That’s how it stood at the interval: Tunisia 4, the Warriors 1. At that point it was clear as daylight that the game was effectively over as a contest. The Warriors had lost control of the game just after kick off and had been punished for it, letting in plenty of goals and gifting Tunisia a place in the knockout stages.
At halftime Callisto Pasuwa brought in Tendai Ndoro to replace Danny Phiri but the move was a late one. Zimbabwe were more composed and played better, though we were left wondering why Mushekwi was still on the pitch.
The second half was a much better one for the Warriors: Musona showed why his absence in the first two matches mattered, while the brilliant Khama Billiat dazzled displayed great skill, showing why he is arguably the finest player playing on the continent while Tatenda Mukuruva continued to shine, denying Tunisia a fifth and even a sixth. The game improved so much that Zimbabwe scored a second, this time from Tendai Ndoro.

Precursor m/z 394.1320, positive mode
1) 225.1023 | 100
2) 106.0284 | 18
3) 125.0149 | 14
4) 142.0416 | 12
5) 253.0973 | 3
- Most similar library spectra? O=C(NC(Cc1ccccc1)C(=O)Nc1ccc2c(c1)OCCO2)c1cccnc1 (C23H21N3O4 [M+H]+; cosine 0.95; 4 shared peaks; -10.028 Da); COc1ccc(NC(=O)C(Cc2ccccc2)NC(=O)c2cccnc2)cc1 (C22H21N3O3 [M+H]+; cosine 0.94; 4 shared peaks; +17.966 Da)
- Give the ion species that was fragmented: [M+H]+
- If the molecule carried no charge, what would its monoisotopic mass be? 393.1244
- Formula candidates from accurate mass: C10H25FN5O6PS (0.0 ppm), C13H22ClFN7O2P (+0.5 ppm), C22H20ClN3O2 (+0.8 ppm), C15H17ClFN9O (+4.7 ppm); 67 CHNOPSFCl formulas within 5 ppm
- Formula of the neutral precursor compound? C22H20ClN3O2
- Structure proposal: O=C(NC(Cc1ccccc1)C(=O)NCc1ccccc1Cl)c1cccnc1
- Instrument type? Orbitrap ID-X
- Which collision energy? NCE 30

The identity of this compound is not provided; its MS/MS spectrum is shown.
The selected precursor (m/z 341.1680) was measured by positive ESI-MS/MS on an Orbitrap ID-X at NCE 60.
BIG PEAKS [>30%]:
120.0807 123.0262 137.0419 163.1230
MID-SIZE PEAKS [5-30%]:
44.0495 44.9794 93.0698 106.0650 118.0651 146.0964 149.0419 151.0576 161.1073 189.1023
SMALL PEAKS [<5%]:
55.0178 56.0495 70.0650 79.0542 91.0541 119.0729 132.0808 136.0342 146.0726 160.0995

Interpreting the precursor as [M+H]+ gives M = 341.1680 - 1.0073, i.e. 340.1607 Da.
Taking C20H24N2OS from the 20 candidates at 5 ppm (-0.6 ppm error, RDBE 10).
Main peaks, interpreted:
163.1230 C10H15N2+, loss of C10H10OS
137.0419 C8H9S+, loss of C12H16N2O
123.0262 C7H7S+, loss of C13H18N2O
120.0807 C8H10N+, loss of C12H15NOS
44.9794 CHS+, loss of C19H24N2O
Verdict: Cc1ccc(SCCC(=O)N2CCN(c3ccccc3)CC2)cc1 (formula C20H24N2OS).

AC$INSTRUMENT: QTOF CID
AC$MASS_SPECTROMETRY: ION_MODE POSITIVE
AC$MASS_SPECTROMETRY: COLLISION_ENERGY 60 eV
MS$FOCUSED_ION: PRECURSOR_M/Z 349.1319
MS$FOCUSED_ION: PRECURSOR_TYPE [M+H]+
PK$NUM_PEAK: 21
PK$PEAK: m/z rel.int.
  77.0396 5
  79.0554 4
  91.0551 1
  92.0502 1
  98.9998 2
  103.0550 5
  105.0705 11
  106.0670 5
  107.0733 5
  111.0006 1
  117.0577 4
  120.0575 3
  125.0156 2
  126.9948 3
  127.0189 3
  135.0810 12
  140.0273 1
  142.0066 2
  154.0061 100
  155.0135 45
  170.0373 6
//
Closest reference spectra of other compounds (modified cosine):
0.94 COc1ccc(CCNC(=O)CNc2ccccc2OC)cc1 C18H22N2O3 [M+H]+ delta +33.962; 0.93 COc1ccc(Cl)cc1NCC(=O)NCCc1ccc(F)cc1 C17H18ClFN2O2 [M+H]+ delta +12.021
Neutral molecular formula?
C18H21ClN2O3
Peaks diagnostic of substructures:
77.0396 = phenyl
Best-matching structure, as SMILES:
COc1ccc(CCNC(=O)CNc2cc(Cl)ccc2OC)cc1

Despite late resurgence from the Warriors, the game had died in the first half when terrible defending and tactical ineptitude condemned Zimbabwe to an ignoble defeat in the first half-hour. The Zimabwean right back, Hardlife Zvirekwi was frequently caught wandering out of position, granting the Tunisian wingers acres of space from which they could torment the Warriors. The central defender Elisa Muroyiwa was as bad, he was terribly caught out on several occasions, with two of those leading to a goal.